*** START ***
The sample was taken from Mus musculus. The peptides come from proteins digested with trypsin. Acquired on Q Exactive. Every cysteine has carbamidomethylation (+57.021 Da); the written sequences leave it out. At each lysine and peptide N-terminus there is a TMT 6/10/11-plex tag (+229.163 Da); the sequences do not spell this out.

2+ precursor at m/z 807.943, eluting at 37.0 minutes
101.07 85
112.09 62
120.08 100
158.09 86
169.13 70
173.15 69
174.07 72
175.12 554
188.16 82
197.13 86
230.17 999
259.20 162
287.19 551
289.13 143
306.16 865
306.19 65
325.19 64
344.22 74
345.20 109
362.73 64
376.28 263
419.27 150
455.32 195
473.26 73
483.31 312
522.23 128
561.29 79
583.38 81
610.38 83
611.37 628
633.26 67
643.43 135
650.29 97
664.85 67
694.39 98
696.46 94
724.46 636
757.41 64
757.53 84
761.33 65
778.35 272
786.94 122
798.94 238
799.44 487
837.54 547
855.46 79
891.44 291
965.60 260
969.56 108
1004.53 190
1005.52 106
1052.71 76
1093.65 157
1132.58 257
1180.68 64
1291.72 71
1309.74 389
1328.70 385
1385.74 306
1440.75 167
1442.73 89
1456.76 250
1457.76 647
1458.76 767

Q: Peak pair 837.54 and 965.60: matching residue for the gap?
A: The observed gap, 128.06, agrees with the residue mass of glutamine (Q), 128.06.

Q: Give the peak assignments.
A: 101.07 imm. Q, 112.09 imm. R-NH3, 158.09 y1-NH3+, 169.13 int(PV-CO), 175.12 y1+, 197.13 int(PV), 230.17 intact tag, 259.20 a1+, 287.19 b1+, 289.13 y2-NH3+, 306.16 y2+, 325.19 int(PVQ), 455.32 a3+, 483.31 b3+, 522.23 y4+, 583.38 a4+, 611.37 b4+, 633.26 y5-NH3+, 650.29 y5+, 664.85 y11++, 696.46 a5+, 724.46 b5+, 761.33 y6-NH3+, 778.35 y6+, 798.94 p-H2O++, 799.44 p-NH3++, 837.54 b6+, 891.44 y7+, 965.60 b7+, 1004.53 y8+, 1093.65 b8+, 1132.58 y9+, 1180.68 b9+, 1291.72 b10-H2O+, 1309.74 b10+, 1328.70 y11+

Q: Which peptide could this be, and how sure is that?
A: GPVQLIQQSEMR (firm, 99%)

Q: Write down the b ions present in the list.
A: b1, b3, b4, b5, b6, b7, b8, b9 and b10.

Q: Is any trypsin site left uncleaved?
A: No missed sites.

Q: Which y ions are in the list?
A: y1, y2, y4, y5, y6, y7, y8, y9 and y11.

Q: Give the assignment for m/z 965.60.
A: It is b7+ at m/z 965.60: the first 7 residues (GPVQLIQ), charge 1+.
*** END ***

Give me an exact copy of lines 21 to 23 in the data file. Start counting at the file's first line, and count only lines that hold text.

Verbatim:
345.20 109
362.73 64
376.28 263